Tsamadhi Riding School started from an informal association, with two horses on rented land in 2000.
Slowly the school expanded and a few more horses were purch...ased over the years.
Tsamadhi was registered and we started the battle of seeking our own land, to be able to secure the future of the riding school as well as to be able to grow. It was a long struggle, with many learning curves and money lost.
Eventually, we were attributed land and the project approved by the Municipality, and the next struggle started to finance the fee’s required legally by the municipality.
With the amazing support of students and friends, we managed to pay the fees and legalize the land.
It wasn’t an easy move, the road was nonexistent, money was required to start from scratch, and an ambient study needed which took years to finally get approved. Apart from this, the daily struggles with sand and stones and trucks for students to even reach Tsamadhi.
I applaud and admire the people who had lessons with us, cause the conditions was not always easy ( at times nonexistent) , and always took this as a compliment to the lessons we provided, cause everyone that came must have come cause they truly wanted to and appreciated our approach and teaching to horses.
We wanted to not only teach, but give the horses a natural life where confinement in boxes would be reduced to as little as possible, where people learnt not only to ride, but horse sense, and to be able to be around happy horses with sparks in their eyes.
Tsamadhi was a happy place, where we had a lot of fun offering different disciplines and 6-10 competitions per year.
Finally the road construction was started in 2014, and we knew that shortly, we would no longer need to maintain roads, transport water or guide students thru rivers where one could ( and would) get stuck on driving.
And then, everything was placed on a complete halt. Horses suffered endless amount of colic’s (which I later on learnt were mini heart attacks), lost weight, had ataxia, depression and one horse went down and never got up again. And eventually died.
This is when our idyllic dream realizing itself in front of us, fell apart.
It took us 6 weeks to realize what it was. It was the worst few weeks of my life as I really didn’t know what was wrong, and yet you could see the spark in the eyes disappearing, the horses suffering, and yet I was left completely helpless not capable of figuring out what was wrong.
That was when we saw the small pellets (the normal food was also inside and the pellets bigger) inside the bag of food which CIM ( Compania industrial da Matola) had sold to us.
It turned out that there had been a machine error and they had by accident sold and delivered us contaminated food. Another yard was affected, and when the specialist from CIM compared batch numbers it was the same food Tsamadhi’s horses had consumed and finished, that made horses drop and not stand up at the other stables. The results concluded it was contaminated with salinomycin as well as monensin.
Not only was it the one batch, the batch we received in Feb as well tested positive for monensin only.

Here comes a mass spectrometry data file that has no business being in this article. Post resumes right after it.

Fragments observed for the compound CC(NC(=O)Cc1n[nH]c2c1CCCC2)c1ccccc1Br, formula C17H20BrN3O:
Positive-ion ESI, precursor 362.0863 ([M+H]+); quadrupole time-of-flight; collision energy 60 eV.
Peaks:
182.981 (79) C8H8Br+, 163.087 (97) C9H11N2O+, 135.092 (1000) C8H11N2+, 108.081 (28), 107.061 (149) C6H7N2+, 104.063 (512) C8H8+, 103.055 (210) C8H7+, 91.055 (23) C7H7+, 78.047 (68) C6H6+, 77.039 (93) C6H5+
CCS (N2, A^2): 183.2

To my horror I realized my horses had eaten this food for at least 5 weeks, without us figuring out what was wrong.
It was a long battle, we were forced to stop all activities as horses needed complete box rest as the specialist of CIM stated in writing it would be animal cruelty to exercise them. We were left with 38 horses, no income and no certain future.
CIM took responsibility for their error and promised they would place us where we were prior to the incident. Cause that would be the right thing to do I was told.
2 full vet evaluations were schedule, ECG, sonar and blood works to be done to evaluate the potential damages of the horses. The final test would be done end of May, 3 months and 3 weeks after the last contaminated food was consumed.
On the final tests end of May about 1/3 of the horses passed, 1/3 failed and 1/3 were scheduled to be retested again in Sept some time.
Unfortunately my horses reacted so badly to the ahs vaccine that we were forced to close our doors once more and rest the horses completely, and a new date was set, beg of Jan. That ‘’new” final test scheduled never happened.
Throughout this process, we have patiently followed the recommendations, as we were told by CIM’s insurance, Global alliance , which stated they wanted an amicable solution, despite early from the start stating Tsamadhi wanting to close the case straight away.
Unfortunately, Tsamadhi is still without an offer which can restore all the damaged caused by the contaminated food sold to us by CIM.
Not only do we have a responsibility towards our horses, but also to Tsamadhi’s staff, as well as a social responsibility which is teaching orphaned children how to ride (which were stopped due to lack of healthy horses). As well as the yearly events we offer to less privileged children.
CIM has been and continue to be kind and are bringing us hay and food, which we are extremely thankful for as without this the horses would have had to be put down due to lack of finances to feed them throughout this process.
We won’t give up on Tsamadhi despite having to now rely on our own hard work to get Tsamadhi back on their feet. Tsamadhi is a tight team who have been thru it all together, and we know we will do it once more.
We want to thank everyone who has supported us, and continue to stay loyal and supportive towards the situation we ended up in due to the contaminated food sold to us.
There will be a lot of work ahead of us, but we will get there.
We managed once, we will manage to recover Tsamadhi and one day, be where we used to be.
EVen though we are far away, all the way in Maputo, Mozambique, welcome everyone to come visit Tsamadhi. Our doors are open despite in a very little scale in comparison to prior to the contamination.